Health Blog

Who Is Therapy For?

Who is therapy for, anyway? Is it for me? How could I possibly benefit from talking to someone for an hour a week? These are questions I frequently hear as an outpatient therapist. I hope that sharing my thoughts on the topic of talk therapy will help to answer these questions.

Let me start by providing a short version of an answer: Most people stand to benefit from therapy for a variety of reasons. In general, it can be highly beneficial to have a trained professional to assist you through moments of crisis or simply to provide guidance and direction in times of doubt and confusion.

When I ask clients what brings them to therapy, I encounter a variety of universally held beliefs: “I’m weak and can’t fix my problems on my own.” “I must not be as strong as others think I am.” These responses reveal how mainstream society has stigmatized mental illness. This attitude stems from the belief that if you need help, then you must be weak. Due to this stigma, those who are affected by stress, anxiety, depression, and other problems begin to buy into the narrative that they are to blame. This serves as a roadblock to services for those who might otherwise be open to seeking help. Rather than stigmatizing and judging, we should acknowledge the strength and resilience necessary to endure tremendous pain and suffering. We should encourage suffering individuals with the message that there is hope, there is help in the form of professional counseling.

While society’s views about seeking help are a barrier for many, personal attitudes also play a role. Some refuse to ask for help due to pride; while others don’t feel they have a problem, they are not “sick” enough for therapy. Maybe these individuals have mild symptoms, or their problems pertain to relationships, life goals, or self-improvement. Avoiding professional help in moments of need may lead to bigger problems: worsening illness; impulsive decisions; increased likelihood of seeking drugs and alcohol to cope with stress. And, contrary to common belief, individuals with “minor” problems stand to gain tremendously from therapy: It serves as a tool to unlocking untapped potential, increased self-acceptance, and personal growth. In this sense, treatment offers a lens to the self. It deepens your understanding of what drives your thoughts, emotions, behaviors, and desires. In exploring these concepts, you experience higher levels of self-awareness and increased insight.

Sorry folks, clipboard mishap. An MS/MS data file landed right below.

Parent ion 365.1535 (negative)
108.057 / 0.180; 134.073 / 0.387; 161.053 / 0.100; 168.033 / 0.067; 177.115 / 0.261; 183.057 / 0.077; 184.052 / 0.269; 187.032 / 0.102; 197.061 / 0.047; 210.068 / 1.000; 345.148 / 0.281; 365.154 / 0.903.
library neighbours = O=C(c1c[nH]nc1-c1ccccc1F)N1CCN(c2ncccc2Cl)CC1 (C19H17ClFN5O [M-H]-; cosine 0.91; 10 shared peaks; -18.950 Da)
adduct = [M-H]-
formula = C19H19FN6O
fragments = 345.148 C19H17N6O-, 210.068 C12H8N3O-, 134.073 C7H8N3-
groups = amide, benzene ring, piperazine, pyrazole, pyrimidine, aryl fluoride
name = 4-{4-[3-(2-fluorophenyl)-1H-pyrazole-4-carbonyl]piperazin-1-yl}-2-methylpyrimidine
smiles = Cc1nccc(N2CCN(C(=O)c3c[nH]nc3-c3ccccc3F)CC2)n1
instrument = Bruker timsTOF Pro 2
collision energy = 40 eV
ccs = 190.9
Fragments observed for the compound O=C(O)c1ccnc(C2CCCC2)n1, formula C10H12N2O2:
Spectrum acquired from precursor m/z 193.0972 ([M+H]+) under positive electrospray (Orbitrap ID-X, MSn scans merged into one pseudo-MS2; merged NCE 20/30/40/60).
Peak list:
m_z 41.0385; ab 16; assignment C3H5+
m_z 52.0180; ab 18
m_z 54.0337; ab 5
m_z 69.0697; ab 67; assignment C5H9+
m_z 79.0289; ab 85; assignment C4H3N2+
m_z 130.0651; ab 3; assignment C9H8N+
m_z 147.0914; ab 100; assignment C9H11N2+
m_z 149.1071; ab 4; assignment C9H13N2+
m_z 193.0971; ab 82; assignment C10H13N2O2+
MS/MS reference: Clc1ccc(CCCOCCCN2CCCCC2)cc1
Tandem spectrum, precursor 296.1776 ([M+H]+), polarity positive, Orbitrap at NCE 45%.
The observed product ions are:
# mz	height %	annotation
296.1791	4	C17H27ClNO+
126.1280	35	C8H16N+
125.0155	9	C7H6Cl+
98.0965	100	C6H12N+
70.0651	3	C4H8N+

I’ve also had clients share that they’ve avoided treatment because they’d be wasting my time, which could be better spent on someone who really needs it. This is a common misconception. In reality, your perception of your situation is all that matters. If it’s important to you, if you believe it has affected you, then it has. Your stuff, however big or small, has an impact on you. You deserve validation.

Another barrier to treatment is the intimidation factor: the counselor’s office can be a scary place for many. We’re talking about opening up to a complete stranger, sharing things you don’t discuss with your loved ones, things you’d rather forget altogether. Talk about a leap of faith!

Truly participating in therapy means letting your guard down and allowing yourself to be vulnerable. Sure, this is a risk, but it’s risky to not seek help, and bear your burdens alone. I encourage your to consider the benefits of a trusting, collaborative relationship.  Imagine the liberating experience of placing your burdens at another’s feet, and learning skills to navigate life’s troubled waters. Through therapy, you learn to become an expert at managing your thoughts, feelings, behaviors. You learn to address your needs in a healthy way, implementing permanent, lasting skills that equip you to deal with whatever comes your way.

If you’re still asking yourself, “Is therapy for me?” I encourage you to ask yourself, “Why not me?” When we reach the core of what the therapeutic relationship represents, we are talking about personal growth, a deeper understanding, a heightened awareness, an increased insight that illuminates the path in your personal journey. For some, personal growth simply means learning basic coping skills to reduce emotional pain and suffering. For others, it takes on a different meaning altogether. Whether you’re experiencing mild symptoms of anxiety, or you’re trying to discover your true calling in life, therapy is for you.

By:
Ronald Christian Rivera, LMSW
Outpatient Therapist
Leonard Street Counseling Center